# CTE Resource Center - Verso - Programming, Advanced Task 108145650

Code behaviors of an object within the context of a game.

Definition

Coding should include creating behaviors (e.g., collisions, collision avoidance, collision detection) by
• using the components that are available with the game engine
• creating methods and properties for objects.

Mathematics

A.1

The student will
1. represent verbal quantitative situations algebraically; and
2. evaluate algebraic expressions for given replacement values of the variables.

A.4

The student will solve
1. multistep linear and quadratic equations in one variables algebraically;
2. quadratic equations in one variables algebraically;
3. literal equations for a specified variable;
4. systems of two linear equations in two variables algebraically and graphically; and
5. practical problems involving equations and systems of equations.

A.6

The student will
1. determine the slope of a line when given an equation of the line, the graph of the line, or two points on the line;
2. write the equation of a line when given the graph of the line, two points on the line, or the slope and a point on the line; and
3. graph linear equations in two variables.

AFDA.1

The student will investigate and analyze linear, quadratic, exponential, and logarithmic function families and their characteristics. Key concepts include
1. domain and range;
2. intervals in which the function is increasing or decreasing;
3. absolute maxima and minima;
4. zeros;
5. intercepts;
6. values of a function for elements in its domain;
7. connections between and among multiple representations of functions using verbal descriptions, tables, equations, and graphs;
8. end behavior; and
9. vertical and horizontal asymptotes.

AII.3

The student will solve
1. absolute value linear equations and inequalities;
2. quadratic equations over the set of complex numbers;
3. equations containing rational algebraic expressions; and
4. equations containing radical expressions.

COM.1

The student will design and apply computer programs to solve practical problems in mathematics arising from business and applications in mathematics.

COM.2

The student will design, write, document, test, and debug, a computer program.

COM.12

The student will design and implement computer graphics to enhance output.

G.1

The student will use deductive reasoning to construct and judge the validity of a logical argument consisting of a set of premises and a conclusion. This will include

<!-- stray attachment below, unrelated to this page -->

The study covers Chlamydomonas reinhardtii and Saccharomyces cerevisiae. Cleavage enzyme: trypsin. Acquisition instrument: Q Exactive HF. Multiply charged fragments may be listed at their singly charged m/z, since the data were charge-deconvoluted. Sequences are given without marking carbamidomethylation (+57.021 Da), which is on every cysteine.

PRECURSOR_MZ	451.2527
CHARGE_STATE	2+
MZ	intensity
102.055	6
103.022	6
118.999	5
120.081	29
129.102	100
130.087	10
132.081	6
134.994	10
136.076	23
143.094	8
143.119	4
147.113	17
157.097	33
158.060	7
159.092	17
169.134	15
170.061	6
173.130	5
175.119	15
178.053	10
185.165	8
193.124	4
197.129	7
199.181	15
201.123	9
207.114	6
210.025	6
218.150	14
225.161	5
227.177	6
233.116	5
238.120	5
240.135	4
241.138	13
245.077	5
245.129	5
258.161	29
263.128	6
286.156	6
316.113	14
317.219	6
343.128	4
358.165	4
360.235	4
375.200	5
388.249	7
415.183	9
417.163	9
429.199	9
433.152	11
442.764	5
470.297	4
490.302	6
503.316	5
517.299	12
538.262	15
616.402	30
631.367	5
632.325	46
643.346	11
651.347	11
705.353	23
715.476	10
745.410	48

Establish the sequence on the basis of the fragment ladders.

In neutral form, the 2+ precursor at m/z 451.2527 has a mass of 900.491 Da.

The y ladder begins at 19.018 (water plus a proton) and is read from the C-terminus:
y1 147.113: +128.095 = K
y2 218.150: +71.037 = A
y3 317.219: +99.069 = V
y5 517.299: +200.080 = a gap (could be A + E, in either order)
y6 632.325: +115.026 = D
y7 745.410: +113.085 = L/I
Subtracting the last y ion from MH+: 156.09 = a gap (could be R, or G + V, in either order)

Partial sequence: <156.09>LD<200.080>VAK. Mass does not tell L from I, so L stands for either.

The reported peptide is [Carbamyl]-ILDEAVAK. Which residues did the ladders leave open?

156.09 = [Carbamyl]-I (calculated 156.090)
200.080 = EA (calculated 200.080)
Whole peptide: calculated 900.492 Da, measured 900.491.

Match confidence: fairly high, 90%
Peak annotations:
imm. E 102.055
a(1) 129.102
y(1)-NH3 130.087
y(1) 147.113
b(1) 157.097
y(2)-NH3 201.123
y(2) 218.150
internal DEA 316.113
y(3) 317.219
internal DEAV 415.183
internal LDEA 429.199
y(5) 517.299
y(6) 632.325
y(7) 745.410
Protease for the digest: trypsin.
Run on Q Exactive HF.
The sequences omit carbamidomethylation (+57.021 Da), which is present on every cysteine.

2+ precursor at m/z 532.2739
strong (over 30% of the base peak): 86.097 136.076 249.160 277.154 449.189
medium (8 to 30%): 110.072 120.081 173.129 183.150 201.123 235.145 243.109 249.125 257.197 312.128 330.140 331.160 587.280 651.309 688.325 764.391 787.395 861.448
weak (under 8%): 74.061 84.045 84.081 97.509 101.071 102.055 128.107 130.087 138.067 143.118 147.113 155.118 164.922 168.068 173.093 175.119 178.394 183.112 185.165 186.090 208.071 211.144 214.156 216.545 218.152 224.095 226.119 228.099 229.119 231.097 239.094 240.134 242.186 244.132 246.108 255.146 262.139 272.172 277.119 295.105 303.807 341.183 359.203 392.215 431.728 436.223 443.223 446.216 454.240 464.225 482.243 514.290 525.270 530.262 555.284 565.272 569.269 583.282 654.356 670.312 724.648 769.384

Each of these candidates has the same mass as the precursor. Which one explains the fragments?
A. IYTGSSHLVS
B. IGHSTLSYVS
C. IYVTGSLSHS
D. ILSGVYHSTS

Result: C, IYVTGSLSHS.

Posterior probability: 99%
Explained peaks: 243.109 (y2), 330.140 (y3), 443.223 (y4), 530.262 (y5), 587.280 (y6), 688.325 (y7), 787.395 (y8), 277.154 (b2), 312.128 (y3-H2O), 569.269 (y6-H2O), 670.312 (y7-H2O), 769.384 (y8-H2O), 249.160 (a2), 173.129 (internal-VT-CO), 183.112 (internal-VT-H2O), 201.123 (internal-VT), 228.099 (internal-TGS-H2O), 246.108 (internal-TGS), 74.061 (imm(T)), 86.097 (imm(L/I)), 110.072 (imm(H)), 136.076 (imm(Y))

1. identifying the converse, inverse, and contrapositive of a conditional statement;
2. translating a short verbal argument into symbolic form; and
3. determining the validity of a logical argument.

G.2

The student will use the relationships between angles formed by two lines intersected by a transversal to
1. prove two or more lines are parallel; and
2. solve problems, including practical problems, involving angles formed when parallel lines are intersected by a transversal.

G.4

The student will construct and justify the constructions of
1. a line segment congruent to a given line segment;
2. the perpendicular bisector of a line segment;
3. a perpendicular to a given line from a point not on the line;
4. a perpendicular to a given line at a given point on the line;
5. the bisector of a given angle,
6. an angle congruent to a given angle;
7. a line parallel to a given line through a point not on the line; and
8. an equilateral triangle, a square, and a regular hexagon inscribed in a circle.

G.14

The student will apply the concepts of similarity to two- or three-dimensional geometric figures. This will include
1. comparing ratios between lengths, perimeters, areas, and volumes of similar figures;
2. determining how changes in one or more dimensions of a figure affect area and/or volume of the figure;
3. determining how changes in area and/or volume of a figure affect one or more dimensions of the figure; and
4. solving problems, including practical problems, about similar geometric figures.

T.3

The student, given one of the six trigonometric functions in standard form, will
1. state the domain and the range of the function;
2. determine the amplitude, period, phase shift, vertical shift, and asymptotes;
3. sketch the graph of the function by using transformations for at least a two-period interval; and
4. investigate the effect of changing the parameters in a trigonometric function on the graph of the function.